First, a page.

FoHDiary Day 10: I'll Take You There
"Everybody wants something"
"That's just my opinion"
"Take everything with a pinch of salt"
It seems reasonable to assume everyone has an agenda. I've been warned in numerous interviews by participants telling me to question what I'm being told, and in the other half of interviews I'm given views/thoughts/opinions and expected to treat them as fact. Where do you draw a line between opinion or conjecture and what actually happened? As a researcher how much trust should you put in your participants?
I've been given many conflicting accounts of just what's important here as far as history goes, where the focus of interest should be, and even differing notions of what is considered to be house (culturally and musically). How do you select which accounts are trustworthy? Or do you try to find some middle way that satisfies all/none and barely follows the narrative at all?
From all accounts it seems that's what other researchers have done. It seems like Reitveld got the closest to any true ethnography of the scene, but that was nearly 30 years ago now and things change with the benefit of hindsight. The more middle ground accounts (Pump Up The Volume seems to have offended absolutely everyone with it's simplistic interpretation) are incredibly unpopular with no one singing their praises. No one even agrees on who gets the moniker of "God Father of House". Is it Frankie? Is it Ron Hardy? Is it Chip-E? Is it Jesse Saunders? Everyone has an opinion. Everyone wants to push their experiential preference or some kind of personal agenda that establishes something in the flexible and arbitrary canon of the scene. To be honest it's pissing me off trying to wade through the noise.
I met Duane and a few of his friends at Boleo. He was DJing to a room of business men and people more interested in drinking over-priced whiskey than wondering what label this mix was released on. Duane was actually really insightful, kind, and very frank about just what was happening in the scene. If he had an agenda it wasn't obvious, he just seemed interested to speak with me and share his opinions. We even got into a bit of a debate about what can happen next. I'd gone out specifically without my recorder to have conversations rather than interviews. It felt more natural and much less formal. And I feel like I understand something that's difficult to articulate about how people feel about house in this town.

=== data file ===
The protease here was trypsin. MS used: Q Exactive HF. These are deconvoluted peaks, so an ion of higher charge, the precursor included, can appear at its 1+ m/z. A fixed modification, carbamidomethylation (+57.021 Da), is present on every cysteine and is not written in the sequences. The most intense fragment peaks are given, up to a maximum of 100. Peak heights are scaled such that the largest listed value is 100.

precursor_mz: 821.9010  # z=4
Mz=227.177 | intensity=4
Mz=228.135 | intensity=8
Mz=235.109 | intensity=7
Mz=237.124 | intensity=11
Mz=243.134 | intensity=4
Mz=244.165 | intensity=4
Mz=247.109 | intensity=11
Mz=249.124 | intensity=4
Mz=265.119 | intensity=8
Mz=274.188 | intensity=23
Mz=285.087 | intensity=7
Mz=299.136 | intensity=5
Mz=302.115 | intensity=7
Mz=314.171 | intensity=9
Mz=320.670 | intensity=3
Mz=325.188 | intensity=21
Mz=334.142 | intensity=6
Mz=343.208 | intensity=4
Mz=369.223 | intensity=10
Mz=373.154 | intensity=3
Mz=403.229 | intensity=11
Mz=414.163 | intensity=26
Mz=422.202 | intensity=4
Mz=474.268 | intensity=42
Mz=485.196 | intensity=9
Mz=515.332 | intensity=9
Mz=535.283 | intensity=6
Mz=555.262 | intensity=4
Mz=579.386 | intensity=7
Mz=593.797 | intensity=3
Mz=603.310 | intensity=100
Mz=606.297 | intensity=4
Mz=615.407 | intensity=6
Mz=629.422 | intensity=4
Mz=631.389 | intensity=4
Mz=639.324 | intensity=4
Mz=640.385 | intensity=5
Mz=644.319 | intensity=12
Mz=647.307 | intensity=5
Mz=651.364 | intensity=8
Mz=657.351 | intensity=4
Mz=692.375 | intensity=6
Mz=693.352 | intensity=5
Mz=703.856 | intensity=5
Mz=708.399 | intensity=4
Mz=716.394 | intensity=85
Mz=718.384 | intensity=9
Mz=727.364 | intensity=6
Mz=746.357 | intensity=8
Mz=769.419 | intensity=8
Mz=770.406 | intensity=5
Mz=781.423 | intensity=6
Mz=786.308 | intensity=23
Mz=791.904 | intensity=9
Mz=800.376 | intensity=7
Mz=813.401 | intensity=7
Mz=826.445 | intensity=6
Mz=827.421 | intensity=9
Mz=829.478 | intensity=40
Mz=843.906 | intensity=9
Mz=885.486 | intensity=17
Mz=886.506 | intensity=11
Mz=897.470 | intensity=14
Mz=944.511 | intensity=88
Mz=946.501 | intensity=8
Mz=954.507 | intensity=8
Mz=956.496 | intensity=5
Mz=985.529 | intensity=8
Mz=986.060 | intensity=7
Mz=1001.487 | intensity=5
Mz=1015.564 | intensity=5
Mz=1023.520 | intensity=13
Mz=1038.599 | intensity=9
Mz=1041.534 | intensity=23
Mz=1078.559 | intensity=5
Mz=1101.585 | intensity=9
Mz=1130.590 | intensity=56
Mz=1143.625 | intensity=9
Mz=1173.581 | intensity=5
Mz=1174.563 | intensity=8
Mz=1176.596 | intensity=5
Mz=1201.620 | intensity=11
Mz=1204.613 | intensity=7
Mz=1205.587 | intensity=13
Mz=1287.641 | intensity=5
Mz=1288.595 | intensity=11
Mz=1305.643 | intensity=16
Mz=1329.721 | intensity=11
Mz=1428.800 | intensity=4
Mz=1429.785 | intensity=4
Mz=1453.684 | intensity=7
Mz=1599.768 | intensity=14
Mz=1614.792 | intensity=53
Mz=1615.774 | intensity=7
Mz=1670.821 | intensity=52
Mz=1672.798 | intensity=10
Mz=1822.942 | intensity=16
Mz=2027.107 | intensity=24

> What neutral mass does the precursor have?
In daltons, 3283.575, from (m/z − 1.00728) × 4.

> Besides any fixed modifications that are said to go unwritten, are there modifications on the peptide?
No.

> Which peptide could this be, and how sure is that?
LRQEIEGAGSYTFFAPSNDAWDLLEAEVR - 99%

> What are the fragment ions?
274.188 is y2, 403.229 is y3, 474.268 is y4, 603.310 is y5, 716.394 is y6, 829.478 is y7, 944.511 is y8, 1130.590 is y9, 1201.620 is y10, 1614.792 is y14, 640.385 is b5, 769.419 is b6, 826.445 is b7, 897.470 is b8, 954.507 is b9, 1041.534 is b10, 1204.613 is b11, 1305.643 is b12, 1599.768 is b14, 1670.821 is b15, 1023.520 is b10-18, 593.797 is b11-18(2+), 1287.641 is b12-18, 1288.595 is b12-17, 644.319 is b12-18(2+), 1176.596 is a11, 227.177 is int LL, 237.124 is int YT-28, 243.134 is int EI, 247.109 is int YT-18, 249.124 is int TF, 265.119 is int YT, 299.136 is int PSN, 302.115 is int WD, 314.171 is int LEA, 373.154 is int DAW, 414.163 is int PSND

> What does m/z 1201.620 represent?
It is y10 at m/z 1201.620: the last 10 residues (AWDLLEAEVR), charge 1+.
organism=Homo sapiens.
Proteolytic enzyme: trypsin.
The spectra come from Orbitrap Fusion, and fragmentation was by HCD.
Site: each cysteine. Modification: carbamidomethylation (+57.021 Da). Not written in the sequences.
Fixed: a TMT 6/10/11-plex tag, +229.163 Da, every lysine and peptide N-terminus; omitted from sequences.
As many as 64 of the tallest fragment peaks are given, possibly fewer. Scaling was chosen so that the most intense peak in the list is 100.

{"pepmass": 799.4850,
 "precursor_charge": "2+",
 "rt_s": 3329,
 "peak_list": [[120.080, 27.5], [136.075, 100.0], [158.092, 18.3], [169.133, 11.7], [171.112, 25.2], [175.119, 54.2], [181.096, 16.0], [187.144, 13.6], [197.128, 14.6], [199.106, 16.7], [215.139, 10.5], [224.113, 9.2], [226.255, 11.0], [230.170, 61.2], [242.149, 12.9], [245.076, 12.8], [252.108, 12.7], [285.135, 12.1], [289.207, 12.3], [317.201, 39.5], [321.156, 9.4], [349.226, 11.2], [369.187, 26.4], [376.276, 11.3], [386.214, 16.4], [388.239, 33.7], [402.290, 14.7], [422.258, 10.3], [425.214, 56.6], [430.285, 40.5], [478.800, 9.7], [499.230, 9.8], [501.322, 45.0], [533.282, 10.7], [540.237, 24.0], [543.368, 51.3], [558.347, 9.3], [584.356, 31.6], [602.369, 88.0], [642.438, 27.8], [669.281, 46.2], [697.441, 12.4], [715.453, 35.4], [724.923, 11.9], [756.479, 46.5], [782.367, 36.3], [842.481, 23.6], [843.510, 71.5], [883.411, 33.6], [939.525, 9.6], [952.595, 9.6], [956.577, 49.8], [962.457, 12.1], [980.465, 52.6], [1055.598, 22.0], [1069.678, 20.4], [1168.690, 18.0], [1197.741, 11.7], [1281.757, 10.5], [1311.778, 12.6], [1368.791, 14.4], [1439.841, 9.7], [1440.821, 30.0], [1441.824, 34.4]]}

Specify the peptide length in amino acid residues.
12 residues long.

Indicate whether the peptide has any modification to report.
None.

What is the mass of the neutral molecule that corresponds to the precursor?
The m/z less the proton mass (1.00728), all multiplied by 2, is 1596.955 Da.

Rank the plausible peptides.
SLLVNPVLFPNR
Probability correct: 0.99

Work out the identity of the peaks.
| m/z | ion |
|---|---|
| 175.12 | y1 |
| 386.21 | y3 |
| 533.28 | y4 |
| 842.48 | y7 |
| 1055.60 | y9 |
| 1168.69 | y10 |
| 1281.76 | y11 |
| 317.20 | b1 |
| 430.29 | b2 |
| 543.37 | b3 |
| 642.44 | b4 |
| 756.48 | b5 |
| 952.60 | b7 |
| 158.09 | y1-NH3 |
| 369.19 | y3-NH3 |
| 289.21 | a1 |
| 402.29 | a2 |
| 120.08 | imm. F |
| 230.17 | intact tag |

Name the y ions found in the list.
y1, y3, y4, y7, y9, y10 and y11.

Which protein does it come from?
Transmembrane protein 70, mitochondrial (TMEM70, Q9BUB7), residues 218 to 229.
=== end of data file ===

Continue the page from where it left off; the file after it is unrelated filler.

I also met Abra (who was the catalyst behind me seeing Duane @ Boleo) and Jo De Presser. Both warmly and openly shared their opinions and recollections of the scene and offered great background. As researchers also their areas of interest was very clear and prominent in the discussion. Abra's focus looks heavily at the Black, queer and female experience. It's great someone is doing it! But whilst we circle the same territory, our prey is very different.
I'm starting to get on board with that thing I hate: when researchers recognise and almost celebrate their own bias in research. We'll see. One more day in the Chi.